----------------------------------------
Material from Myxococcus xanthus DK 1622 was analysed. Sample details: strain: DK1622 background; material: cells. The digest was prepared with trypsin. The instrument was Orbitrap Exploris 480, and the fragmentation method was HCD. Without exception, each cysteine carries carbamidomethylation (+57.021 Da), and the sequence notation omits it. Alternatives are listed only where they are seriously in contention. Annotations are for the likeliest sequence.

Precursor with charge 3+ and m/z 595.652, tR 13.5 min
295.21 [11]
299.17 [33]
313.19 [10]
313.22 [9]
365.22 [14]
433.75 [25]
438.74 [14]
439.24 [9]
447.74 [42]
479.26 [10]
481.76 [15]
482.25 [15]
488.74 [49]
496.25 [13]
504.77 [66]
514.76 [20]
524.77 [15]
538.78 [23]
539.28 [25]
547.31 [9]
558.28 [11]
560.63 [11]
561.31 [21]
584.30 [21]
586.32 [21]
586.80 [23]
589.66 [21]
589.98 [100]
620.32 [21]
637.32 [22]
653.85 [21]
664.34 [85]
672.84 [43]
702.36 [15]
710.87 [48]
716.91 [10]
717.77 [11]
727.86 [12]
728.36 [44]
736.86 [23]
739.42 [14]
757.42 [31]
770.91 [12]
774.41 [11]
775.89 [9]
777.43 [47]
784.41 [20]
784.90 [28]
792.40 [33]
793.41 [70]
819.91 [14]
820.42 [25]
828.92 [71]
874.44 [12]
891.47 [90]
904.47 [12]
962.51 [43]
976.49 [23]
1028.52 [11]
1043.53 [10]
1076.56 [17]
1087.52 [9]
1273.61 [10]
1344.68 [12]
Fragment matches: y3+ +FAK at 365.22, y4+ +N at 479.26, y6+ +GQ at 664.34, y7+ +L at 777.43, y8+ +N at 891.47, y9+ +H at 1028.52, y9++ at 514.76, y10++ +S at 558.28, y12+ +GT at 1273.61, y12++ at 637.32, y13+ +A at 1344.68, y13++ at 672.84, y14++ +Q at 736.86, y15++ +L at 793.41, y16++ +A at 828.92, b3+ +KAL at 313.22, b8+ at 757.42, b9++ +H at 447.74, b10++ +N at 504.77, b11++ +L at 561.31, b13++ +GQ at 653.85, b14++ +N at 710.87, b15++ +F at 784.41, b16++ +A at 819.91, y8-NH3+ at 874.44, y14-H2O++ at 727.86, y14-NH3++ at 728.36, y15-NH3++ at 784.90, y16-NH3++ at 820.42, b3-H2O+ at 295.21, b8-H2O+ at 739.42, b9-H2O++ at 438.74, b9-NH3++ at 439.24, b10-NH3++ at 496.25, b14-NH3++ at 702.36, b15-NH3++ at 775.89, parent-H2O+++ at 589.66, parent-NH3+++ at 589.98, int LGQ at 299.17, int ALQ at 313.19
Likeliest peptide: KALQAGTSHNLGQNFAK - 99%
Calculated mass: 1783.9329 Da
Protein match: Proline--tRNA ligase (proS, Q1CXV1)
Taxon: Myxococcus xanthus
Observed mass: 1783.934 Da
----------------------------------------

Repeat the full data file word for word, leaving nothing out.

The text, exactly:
Material from Myxococcus xanthus DK 1622 was analysed. Sample details: strain: DK1622 background; material: cells. The digest was prepared with trypsin. The instrument was Orbitrap Exploris 480, and the fragmentation method was HCD. Without exception, each cysteine carries carbamidomethylation (+57.021 Da), and the sequence notation omits it. Alternatives are listed only where they are seriously in contention. Annotations are for the likeliest sequence.

Precursor with charge 3+ and m/z 595.652, tR 13.5 min
295.21 [11]
299.17 [33]
313.19 [10]
313.22 [9]
365.22 [14]
433.75 [25]
438.74 [14]
439.24 [9]
447.74 [42]
479.26 [10]
481.76 [15]
482.25 [15]
488.74 [49]
496.25 [13]
504.77 [66]
514.76 [20]
524.77 [15]
538.78 [23]
539.28 [25]
547.31 [9]
558.28 [11]
560.63 [11]
561.31 [21]
584.30 [21]
586.32 [21]
586.80 [23]
589.66 [21]
589.98 [100]
620.32 [21]
637.32 [22]
653.85 [21]
664.34 [85]
672.84 [43]
702.36 [15]
710.87 [48]
716.91 [10]
717.77 [11]
727.86 [12]
728.36 [44]
736.86 [23]
739.42 [14]
757.42 [31]
770.91 [12]
774.41 [11]
775.89 [9]
777.43 [47]
784.41 [20]
784.90 [28]
792.40 [33]
793.41 [70]
819.91 [14]
820.42 [25]
828.92 [71]
874.44 [12]
891.47 [90]
904.47 [12]
962.51 [43]
976.49 [23]
1028.52 [11]
1043.53 [10]
1076.56 [17]
1087.52 [9]
1273.61 [10]
1344.68 [12]
Fragment matches: y3+ +FAK at 365.22, y4+ +N at 479.26, y6+ +GQ at 664.34, y7+ +L at 777.43, y8+ +N at 891.47, y9+ +H at 1028.52, y9++ at 514.76, y10++ +S at 558.28, y12+ +GT at 1273.61, y12++ at 637.32, y13+ +A at 1344.68, y13++ at 672.84, y14++ +Q at 736.86, y15++ +L at 793.41, y16++ +A at 828.92, b3+ +KAL at 313.22, b8+ at 757.42, b9++ +H at 447.74, b10++ +N at 504.77, b11++ +L at 561.31, b13++ +GQ at 653.85, b14++ +N at 710.87, b15++ +F at 784.41, b16++ +A at 819.91, y8-NH3+ at 874.44, y14-H2O++ at 727.86, y14-NH3++ at 728.36, y15-NH3++ at 784.90, y16-NH3++ at 820.42, b3-H2O+ at 295.21, b8-H2O+ at 739.42, b9-H2O++ at 438.74, b9-NH3++ at 439.24, b10-NH3++ at 496.25, b14-NH3++ at 702.36, b15-NH3++ at 775.89, parent-H2O+++ at 589.66, parent-NH3+++ at 589.98, int LGQ at 299.17, int ALQ at 313.19
Likeliest peptide: KALQAGTSHNLGQNFAK - 99%
Calculated mass: 1783.9329 Da
Protein match: Proline--tRNA ligase (proS, Q1CXV1)
Taxon: Myxococcus xanthus
Observed mass: 1783.934 Da